Justin Daab, the President at Magnani, joined our Q&A session regarding digital transformation although he doesn’t prefer to use the word “digital”.
In the Q&A below, he shares the words he suggests using instead of digital, how Magnani is managing transformation through their Narrative-Based Innovation methodology, and more.
Q1. Digital transformation for companies and brands has become almost mandatory in a very short time. As a digital agency, how are you handling this process? Can you please share some concrete examples elaborating your digital transformation process?
Digital transformation seems to be the catchphrase of the moment. But if you’re tasked with leading your company’s digital transformation, we’ve found three seemingly counterintuitive tips could dramatically improve your chances of success:
- Stop using the word digital. The phrase digital transformation implies something separate from the normal business of the company. Try to substitute more meaningful words in place of digital—like, business, or customer journey. Reframing like this increases lateral thinking and prompts more substantive conversations. In other words, you stop focusing on how you can improve systems within the business and start asking how you can improve the business.
- Try writing the first draft of your transformation plan without mentioning specific technology. Writing your plan—objectives, strategies, goals, KPIs, timing, expected returns, customer experience benefits, etc.—without listing specific technology implementations forces you to examine and evaluate the business implications on their own merits.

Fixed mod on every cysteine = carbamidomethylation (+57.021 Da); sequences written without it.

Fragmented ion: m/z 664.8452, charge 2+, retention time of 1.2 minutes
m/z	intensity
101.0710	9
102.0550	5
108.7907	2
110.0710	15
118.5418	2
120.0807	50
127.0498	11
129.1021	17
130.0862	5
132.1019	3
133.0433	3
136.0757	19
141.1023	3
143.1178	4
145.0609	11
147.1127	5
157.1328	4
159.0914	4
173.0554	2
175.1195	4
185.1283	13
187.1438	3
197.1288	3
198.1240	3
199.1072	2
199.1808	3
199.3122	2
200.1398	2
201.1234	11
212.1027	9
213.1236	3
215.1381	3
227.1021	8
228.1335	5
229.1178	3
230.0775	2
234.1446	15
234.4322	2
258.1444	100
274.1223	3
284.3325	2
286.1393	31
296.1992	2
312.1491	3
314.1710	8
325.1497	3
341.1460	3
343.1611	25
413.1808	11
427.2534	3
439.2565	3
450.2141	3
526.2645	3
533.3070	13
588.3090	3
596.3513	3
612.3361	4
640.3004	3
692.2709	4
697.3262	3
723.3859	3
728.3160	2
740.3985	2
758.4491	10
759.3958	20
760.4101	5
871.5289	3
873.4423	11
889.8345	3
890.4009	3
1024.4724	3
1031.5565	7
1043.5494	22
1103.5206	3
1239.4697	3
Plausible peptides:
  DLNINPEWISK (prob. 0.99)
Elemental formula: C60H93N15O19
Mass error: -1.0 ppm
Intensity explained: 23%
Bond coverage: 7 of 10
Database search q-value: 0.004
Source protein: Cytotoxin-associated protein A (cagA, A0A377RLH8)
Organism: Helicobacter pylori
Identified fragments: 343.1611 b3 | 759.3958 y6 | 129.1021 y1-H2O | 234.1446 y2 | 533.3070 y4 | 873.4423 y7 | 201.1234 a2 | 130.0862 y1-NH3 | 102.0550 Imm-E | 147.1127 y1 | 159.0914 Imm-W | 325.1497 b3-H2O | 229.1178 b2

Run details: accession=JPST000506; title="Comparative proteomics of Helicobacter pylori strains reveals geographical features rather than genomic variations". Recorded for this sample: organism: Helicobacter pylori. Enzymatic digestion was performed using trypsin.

- Try to disrupt your own business. Disruption, especially in the midst of a black swan event, is imminent. Technology is lowering barriers to entry in every industry. People under stress have little tolerance for cumbersome experiences. They expect and demand better. Ultimately, you should presume success will boil down to two main choices: disrupt or be disrupted. We advocate, unreservedly, for the former.
At Magnani, all of this is encompassed in our Narrative-Based Innovation methodology. We start by creating a vision for an unsurpassed customer experience, then back into the technology. We explore and document the expected qualitative and quantitative outcomes of a successful transformation. We create a story about motivations and expectations, not hardware or software. We have found that once you build consensus around what that experience should feel like and deliver, the story can serve, throughout the process, as a touchstone for evaluating and prioritizing proposed technology implementations.
Q2. Can you share some precautions you have taken to continue business as usual during the COVID-19 outbreak?
Obviously, we’ve adopted (and adapted to) the mandatory shelter-in-place orders and switched to online video meetings. But we have more daily, scheduled check in meetings to both make up for missing out on the more impromptu connections that would happen naturally in the office, but also to help people feel a more normal passing of time.
Q3. What industries are your clients mainly focused on? How has COVID-19 affected these industries?
We have clients across many industries, but the common thread recently has been that they are leaning heavily into research. There seems to be a pervasive realization that even in previously steady markets, that once again, we increasingly don’t know what we don’t know.